Natasha Bigg-Wither: A keen photographer, Natasha worked on her photography skills with the aim of taking better photos and extending her knowledge on editing photos in Photoshop. For physical, she chose to improve her karate skills, get into the black belt qualifier and subsequently, graded to the black belt. Natasha volunteered at a charity shop for the Brotherhood of St Lawrence as her community service contribution. For her Adventurous Journeys, Natasha came on the Great Ocean Walk and the Major Mitchell circuit (Grampians) which were both held in 2016.
Ada Chen: Ada chose piano studies as her skill and set herself the goal of learning 12 new pieces. For physical, she took up swimming as a means of relaxation from the rigours of her Year 12 IB studies and as a means of improving general fitness. For community service, Ada volunteered at the Vinnies Op Shop in Ringwood. Ada came on the Major Mitchell expedition in September holidays 2106 and the Falls Creek/Hotham Alpine crossing expedition in April this year. These journeys were a significant undertaking for a student who had never slept in a tent or camped before.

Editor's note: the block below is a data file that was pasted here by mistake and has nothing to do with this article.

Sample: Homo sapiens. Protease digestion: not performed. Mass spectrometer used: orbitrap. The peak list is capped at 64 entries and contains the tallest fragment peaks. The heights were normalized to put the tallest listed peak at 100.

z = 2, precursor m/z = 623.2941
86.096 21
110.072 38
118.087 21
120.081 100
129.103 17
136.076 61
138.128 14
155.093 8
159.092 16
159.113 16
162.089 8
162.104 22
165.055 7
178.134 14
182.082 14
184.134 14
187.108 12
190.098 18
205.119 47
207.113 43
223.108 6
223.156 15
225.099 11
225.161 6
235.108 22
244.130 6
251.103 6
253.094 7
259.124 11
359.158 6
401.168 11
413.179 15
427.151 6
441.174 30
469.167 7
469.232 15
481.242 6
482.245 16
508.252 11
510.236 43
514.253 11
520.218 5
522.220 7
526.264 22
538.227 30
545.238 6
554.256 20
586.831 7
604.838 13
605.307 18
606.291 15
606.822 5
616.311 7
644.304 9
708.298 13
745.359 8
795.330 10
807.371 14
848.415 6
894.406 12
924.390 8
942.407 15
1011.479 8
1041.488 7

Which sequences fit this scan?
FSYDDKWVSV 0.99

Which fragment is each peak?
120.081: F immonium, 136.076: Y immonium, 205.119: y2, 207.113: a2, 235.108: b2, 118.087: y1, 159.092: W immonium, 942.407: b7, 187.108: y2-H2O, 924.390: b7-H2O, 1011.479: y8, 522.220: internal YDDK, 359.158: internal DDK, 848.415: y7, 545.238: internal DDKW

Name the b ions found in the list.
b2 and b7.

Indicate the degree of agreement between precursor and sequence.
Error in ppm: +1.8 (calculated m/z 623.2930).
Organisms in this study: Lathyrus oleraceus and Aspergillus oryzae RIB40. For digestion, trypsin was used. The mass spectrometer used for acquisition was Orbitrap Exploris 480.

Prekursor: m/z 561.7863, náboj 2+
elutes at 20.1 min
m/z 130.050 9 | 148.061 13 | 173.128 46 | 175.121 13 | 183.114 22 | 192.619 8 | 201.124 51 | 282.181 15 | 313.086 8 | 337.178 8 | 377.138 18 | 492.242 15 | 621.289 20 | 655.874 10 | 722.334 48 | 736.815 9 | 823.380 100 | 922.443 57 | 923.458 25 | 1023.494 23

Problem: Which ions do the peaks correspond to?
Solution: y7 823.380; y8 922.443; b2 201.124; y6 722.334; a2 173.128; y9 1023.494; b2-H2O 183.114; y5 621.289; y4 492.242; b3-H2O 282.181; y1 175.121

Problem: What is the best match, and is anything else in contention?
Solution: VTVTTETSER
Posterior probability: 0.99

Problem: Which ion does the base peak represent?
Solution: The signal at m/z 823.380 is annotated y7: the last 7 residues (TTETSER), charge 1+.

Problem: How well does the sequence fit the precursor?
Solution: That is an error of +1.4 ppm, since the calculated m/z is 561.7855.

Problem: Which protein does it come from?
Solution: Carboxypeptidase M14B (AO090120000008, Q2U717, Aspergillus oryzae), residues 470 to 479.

Emily Cowin: Emily chose cooking as her skill and planned a series of healthy, interesting meals. She experimented with recipes and learnt to substitute ingredients to cater for those with dietary considerations. As her physical activity, Emily continued her gymnastics training with a goal of maintaining her strength, fitness and flexibility levels. Emily was a committed member of the Tintern Poverty Project and gave countless hours to this worthy cause. She participated in both the Great Ocean Walk and Major Mitchell circuit for her Adventurous Journeys.